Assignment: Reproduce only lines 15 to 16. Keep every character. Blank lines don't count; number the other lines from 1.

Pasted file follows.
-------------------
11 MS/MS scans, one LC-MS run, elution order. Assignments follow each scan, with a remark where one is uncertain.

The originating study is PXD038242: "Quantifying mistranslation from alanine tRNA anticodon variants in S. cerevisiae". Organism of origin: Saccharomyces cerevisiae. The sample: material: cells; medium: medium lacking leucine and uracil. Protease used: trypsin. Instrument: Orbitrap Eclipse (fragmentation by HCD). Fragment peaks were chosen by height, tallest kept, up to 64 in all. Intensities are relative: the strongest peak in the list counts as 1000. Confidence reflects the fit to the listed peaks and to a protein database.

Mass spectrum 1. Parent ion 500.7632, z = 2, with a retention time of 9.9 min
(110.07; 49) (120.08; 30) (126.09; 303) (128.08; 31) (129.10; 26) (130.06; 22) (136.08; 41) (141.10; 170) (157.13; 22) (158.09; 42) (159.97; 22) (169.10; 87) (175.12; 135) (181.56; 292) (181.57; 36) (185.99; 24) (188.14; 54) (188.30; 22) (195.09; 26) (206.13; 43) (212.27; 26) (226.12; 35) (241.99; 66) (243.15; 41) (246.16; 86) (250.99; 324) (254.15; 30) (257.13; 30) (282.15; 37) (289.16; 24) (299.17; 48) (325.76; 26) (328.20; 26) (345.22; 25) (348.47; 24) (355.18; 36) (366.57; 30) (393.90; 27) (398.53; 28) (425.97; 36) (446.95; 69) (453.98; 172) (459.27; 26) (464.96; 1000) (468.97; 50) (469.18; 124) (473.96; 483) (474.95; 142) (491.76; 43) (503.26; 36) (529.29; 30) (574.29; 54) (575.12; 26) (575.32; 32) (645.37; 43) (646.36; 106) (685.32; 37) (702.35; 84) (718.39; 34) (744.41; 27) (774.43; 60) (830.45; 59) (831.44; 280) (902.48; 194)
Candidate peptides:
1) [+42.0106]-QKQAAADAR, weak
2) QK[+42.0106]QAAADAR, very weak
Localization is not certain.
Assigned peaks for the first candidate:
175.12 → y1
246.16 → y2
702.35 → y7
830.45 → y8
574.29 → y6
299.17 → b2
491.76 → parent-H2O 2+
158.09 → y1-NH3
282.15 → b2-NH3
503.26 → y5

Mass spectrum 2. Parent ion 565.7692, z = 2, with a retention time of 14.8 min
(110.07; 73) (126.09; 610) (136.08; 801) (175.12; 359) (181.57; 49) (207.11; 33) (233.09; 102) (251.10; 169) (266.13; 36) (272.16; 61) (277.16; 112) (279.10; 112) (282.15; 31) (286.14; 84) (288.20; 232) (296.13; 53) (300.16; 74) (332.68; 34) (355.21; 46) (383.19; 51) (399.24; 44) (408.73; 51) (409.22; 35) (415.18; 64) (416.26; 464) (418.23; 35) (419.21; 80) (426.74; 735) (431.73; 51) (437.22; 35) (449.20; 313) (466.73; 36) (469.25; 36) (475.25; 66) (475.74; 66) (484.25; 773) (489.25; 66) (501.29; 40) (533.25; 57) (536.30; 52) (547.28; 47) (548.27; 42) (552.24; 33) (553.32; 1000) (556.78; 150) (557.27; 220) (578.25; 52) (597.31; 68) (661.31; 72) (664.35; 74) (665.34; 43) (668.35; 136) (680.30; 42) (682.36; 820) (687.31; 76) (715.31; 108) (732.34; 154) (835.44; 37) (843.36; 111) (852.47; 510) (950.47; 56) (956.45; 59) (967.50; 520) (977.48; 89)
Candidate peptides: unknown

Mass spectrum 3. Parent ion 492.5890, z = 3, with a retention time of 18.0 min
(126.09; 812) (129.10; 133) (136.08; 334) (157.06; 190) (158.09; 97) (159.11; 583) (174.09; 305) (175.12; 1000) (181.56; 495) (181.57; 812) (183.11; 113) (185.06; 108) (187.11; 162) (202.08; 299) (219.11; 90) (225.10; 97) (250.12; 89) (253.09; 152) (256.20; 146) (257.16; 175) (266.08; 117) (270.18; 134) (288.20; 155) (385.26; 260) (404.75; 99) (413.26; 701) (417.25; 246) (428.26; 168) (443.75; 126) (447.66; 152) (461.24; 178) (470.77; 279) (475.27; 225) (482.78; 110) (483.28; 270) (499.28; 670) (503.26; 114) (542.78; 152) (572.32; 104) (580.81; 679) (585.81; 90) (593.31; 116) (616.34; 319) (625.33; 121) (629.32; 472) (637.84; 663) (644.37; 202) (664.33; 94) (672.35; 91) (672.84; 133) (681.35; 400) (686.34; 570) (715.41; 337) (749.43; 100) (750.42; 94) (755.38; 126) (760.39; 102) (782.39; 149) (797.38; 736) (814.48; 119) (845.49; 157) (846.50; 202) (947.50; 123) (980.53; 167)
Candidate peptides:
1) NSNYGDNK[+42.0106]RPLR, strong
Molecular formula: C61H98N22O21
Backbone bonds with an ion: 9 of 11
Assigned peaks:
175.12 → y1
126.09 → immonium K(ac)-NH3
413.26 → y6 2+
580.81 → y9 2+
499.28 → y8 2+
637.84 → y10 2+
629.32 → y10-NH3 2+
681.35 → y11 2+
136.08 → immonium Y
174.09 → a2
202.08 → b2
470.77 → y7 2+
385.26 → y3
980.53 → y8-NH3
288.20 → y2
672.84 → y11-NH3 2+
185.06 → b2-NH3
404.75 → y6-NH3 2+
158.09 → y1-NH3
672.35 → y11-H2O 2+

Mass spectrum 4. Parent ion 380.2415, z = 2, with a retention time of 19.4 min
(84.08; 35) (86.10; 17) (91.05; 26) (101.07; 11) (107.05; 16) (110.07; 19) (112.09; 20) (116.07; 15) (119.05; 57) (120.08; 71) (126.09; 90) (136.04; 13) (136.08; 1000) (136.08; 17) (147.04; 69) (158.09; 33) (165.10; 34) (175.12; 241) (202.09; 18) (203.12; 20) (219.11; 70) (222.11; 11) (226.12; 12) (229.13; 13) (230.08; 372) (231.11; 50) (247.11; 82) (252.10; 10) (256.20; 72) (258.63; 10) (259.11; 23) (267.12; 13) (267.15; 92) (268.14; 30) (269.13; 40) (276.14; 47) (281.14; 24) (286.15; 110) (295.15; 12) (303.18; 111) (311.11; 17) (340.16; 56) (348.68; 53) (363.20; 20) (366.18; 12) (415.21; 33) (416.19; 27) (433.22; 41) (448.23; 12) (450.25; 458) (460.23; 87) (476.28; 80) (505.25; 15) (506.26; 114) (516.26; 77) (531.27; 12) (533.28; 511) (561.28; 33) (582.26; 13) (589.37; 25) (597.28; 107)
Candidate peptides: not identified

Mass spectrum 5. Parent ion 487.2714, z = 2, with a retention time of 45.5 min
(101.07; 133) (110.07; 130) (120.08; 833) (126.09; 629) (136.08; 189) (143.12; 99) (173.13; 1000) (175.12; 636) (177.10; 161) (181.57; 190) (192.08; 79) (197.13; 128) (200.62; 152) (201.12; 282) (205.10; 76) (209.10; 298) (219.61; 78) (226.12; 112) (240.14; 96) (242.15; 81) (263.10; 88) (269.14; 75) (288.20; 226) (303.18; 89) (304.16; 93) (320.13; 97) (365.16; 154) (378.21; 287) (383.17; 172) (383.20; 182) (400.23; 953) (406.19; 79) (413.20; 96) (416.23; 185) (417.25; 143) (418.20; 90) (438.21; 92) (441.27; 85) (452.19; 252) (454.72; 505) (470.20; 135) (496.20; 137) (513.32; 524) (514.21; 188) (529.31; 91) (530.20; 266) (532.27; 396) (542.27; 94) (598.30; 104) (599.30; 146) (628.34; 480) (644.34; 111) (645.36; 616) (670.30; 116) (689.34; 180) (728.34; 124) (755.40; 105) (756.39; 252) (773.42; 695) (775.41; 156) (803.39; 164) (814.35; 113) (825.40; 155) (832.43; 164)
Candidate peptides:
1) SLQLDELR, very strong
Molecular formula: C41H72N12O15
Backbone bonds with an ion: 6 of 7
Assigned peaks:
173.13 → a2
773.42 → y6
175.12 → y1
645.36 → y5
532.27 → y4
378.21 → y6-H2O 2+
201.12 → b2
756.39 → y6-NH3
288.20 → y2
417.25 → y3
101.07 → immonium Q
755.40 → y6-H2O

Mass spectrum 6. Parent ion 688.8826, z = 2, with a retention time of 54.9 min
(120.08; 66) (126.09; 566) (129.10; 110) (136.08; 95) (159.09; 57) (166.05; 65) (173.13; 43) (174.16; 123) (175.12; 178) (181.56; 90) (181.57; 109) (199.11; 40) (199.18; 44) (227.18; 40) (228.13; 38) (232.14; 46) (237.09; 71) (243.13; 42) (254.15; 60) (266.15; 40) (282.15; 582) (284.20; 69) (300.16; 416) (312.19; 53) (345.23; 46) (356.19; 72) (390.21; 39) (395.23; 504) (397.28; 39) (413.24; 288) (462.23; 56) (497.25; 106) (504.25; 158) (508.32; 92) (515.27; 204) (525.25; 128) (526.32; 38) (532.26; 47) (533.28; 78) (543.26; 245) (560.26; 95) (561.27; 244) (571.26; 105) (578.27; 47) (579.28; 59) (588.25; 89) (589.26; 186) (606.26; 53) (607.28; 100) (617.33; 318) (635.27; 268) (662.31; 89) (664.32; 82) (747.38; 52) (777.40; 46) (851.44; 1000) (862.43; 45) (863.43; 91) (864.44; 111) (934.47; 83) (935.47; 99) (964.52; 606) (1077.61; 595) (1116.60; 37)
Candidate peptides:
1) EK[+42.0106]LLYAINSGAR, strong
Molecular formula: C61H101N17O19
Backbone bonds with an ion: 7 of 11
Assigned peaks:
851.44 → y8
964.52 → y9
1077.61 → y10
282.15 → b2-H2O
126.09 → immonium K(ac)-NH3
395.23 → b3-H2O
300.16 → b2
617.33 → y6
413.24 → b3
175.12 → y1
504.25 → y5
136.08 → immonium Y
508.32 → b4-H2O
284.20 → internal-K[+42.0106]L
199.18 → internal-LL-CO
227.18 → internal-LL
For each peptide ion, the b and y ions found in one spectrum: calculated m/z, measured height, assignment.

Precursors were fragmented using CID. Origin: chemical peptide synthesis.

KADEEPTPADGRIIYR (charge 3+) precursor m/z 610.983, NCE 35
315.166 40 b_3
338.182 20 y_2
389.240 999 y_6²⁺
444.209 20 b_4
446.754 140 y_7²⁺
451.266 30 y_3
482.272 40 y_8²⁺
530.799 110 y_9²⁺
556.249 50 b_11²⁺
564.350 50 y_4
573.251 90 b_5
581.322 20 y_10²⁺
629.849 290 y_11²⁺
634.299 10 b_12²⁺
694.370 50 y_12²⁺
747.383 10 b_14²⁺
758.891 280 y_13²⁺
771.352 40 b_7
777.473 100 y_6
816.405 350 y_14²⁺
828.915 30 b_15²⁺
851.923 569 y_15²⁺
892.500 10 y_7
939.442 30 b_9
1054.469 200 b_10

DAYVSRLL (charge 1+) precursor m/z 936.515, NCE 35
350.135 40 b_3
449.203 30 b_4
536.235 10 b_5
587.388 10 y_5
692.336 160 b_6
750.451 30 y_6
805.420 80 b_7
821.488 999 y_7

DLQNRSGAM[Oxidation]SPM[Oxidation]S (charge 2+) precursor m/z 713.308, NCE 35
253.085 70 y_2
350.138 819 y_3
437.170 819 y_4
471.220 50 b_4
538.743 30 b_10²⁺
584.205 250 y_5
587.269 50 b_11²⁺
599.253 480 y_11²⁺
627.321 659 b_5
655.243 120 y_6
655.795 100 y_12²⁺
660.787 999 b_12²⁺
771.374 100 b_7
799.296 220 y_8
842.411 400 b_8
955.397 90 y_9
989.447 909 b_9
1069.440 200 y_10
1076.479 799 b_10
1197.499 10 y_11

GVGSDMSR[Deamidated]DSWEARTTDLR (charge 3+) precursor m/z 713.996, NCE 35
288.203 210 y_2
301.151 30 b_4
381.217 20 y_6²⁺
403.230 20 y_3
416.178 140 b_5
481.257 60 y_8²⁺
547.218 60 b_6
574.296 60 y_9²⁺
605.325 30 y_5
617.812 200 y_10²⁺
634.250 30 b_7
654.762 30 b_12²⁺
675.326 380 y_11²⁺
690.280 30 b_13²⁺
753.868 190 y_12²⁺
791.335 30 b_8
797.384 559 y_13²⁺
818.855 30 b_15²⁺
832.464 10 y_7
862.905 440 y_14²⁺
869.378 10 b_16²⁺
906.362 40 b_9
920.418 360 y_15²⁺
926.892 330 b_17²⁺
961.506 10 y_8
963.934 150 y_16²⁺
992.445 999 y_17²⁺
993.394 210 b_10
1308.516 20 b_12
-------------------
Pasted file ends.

299.17 → b2
491.76 → parent-H2O 2+